Wild Horse, Wild Ride

An engrossing study in the communication possible (and sometimes near-impossible) between man and beast.

Each year the U.S. government has to round up and relocate thousands of untamed equines from public lands. Some are taken by trainers who get just 100 days to turn these free-ranging animals into obedient steeds for the competitive annual Extreme Mustang Makeover Challenge. A wide range of personalities on display — among both species — makes documentarians Alex Dawson and Greg Gricus’ feature debut, “Wild Horse, Wild Ride,” an engrossing study in the communication possible (and sometimes near-impossible) between man and beast. Docu could score limited heartland theatrical release, with further fest travel and tube sales assured.

These horses have never had human contact before. Their initial sheer panic in captivity suggests a hard road ahead for the geographically and otherwise diverse folk who have signed on to train randomly assigned mustangs of variable size, age and temperament.

Each developing relationship is as unique as the methods deployed. Navajo Arizonan Charles Chee and much-married Oklahoma cowpoke George Gregory are older men bent on proving they can still break a horse, despite being well past their own physical prime.

It’s the soft-spoken younger men here who prove most admirable in their ability to gently work miracles. Kris and Nik Kokal are New Hampshire brothers who started a care and training business when they were just 12 and 13, respectively; Kris, in particular, is a natural “horse whisperer” who soon has his animal walking blindfolded over foreign obstacles. Mexico-raised roofer Jesus Jauregui, a rope-trick specialist, also develops an almost mystical rapport with his charge.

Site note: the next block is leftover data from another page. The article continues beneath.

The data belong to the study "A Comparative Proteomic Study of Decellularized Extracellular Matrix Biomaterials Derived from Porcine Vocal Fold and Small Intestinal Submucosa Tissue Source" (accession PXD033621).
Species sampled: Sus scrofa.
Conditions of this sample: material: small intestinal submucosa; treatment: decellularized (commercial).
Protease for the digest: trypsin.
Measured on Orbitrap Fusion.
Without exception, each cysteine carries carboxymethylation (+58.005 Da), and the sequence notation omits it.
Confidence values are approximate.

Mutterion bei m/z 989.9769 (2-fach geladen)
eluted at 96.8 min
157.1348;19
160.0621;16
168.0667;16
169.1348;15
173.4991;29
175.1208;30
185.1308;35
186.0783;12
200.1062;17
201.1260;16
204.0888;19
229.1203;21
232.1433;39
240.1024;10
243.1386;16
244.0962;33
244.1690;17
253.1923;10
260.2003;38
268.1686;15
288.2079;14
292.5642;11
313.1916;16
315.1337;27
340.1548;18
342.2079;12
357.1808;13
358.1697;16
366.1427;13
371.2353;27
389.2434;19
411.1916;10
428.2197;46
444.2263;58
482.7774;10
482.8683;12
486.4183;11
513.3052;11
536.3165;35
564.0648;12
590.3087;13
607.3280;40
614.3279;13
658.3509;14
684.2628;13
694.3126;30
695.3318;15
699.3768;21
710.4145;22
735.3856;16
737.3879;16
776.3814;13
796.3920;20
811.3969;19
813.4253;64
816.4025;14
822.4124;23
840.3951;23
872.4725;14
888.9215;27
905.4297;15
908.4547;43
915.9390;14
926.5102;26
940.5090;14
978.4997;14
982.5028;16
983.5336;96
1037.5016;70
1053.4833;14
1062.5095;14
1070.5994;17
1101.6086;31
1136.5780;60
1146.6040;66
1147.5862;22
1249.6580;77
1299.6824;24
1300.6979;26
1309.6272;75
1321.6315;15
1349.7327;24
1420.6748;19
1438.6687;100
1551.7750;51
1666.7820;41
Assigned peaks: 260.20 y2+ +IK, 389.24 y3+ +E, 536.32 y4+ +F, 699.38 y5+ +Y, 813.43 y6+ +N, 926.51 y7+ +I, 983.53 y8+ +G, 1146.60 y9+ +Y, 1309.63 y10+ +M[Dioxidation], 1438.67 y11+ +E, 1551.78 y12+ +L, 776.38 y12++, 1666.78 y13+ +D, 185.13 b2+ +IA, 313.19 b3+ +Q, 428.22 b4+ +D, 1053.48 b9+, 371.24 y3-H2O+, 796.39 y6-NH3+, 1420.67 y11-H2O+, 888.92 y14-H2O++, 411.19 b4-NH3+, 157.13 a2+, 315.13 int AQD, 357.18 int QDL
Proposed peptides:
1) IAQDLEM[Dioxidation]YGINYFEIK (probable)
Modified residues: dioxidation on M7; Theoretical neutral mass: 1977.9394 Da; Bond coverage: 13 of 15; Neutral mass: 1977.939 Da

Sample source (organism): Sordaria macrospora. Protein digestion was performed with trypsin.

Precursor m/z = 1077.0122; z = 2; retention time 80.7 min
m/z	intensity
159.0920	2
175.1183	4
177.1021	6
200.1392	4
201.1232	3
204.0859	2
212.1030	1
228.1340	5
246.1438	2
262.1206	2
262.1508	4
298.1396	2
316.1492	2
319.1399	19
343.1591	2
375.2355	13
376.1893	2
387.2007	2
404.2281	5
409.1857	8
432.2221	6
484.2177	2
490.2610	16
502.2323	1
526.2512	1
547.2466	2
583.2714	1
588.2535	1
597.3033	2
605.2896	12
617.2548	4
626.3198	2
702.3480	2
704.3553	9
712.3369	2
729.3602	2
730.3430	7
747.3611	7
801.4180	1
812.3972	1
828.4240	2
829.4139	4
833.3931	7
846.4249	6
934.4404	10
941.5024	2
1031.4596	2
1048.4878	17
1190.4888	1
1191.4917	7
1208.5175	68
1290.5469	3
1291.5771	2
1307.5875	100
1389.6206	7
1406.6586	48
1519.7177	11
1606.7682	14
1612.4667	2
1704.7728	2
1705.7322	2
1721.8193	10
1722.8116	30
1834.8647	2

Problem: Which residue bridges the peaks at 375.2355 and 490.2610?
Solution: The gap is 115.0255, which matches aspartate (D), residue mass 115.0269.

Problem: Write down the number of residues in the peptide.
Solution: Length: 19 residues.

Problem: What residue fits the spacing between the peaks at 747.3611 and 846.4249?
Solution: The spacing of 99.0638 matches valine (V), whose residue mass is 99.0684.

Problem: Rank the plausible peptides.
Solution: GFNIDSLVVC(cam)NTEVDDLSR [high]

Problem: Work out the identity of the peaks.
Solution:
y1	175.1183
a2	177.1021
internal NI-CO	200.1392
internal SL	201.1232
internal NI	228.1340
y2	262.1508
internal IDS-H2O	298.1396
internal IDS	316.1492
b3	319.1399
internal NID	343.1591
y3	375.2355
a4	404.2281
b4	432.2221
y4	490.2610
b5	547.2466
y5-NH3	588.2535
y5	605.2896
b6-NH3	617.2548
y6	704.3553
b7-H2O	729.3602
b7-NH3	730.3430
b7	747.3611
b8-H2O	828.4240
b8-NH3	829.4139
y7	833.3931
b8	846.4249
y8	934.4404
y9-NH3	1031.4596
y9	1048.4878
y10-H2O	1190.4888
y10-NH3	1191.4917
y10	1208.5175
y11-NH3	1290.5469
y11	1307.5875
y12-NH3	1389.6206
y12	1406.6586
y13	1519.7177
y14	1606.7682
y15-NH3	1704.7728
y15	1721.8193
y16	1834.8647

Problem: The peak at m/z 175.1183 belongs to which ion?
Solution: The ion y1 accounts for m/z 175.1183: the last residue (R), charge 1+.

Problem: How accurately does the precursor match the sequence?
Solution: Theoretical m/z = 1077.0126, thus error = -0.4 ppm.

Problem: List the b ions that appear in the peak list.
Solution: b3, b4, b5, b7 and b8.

With focus in their scenes on creaky, hefty Gregory’s struggles with a possibly untrainable small horse, there isn’t much emphasis on his (seventh!) wife, Evelyn, whose mare gives her a much easier time.

Unfortunately, the pic’s two remaining female subjects are also its least appealing ones. Texas biomedical engineer Melissa Kanzelberger, who has no training experience whatsoever, seems to have undertaken this task simply as another way to prove herself; while she curses the stubborn “monster,” two friends worry her lack of patience and prudence could prove dangerous. And “Extreme Wylene” Wilson is a glam blonde rhinestone cowgirl who’s clearly an exceptional trainer and show rider, but her incessant bragging gets old fast.

These two surprise in the end, however, as do others in a climactic stretch devoted to the makeover contest in Fort Worth, Texas. It’s followed by an auction where trainers get no bidding advantage; some hearts are broken as individual horses’ values skyrocket well above their erstwhile keepers’ working-class budgets.

While the pic takes a while to get going (at first, the number of protags seems unwieldy), it soon has the viewer firmly hooked. Straightforward assembly is solid. Parental warning: Exposing children to this feature may lead to years of expensive horse-riding lessons.

Wild Horse, Wild Ride

  • Production: A Fish Creek Films presentation. Produced by Alex Dawson. Directed by Alex Dawson, Greg Gricus.
  • Crew: Camera (color, HD), Gricus; editor, Jude Leak; music, Anthony Lee Rogers, Steve Mullen; sound mixer, Bryen Hensley. Reviewed on DVD, Palm Springs, Jan. 13, 2011. (In Palm Springs Film Festival -- True Stories.) Running time: 106 MIN.
  • With: With: Charles Chee, Carlos Chee, George Gregory, Evelyn Gregory, Jesus Jauregui, Melissa Kanzelberger, Kris Kokal, Nik Kokal, Wylene Wilson.
  • Music By: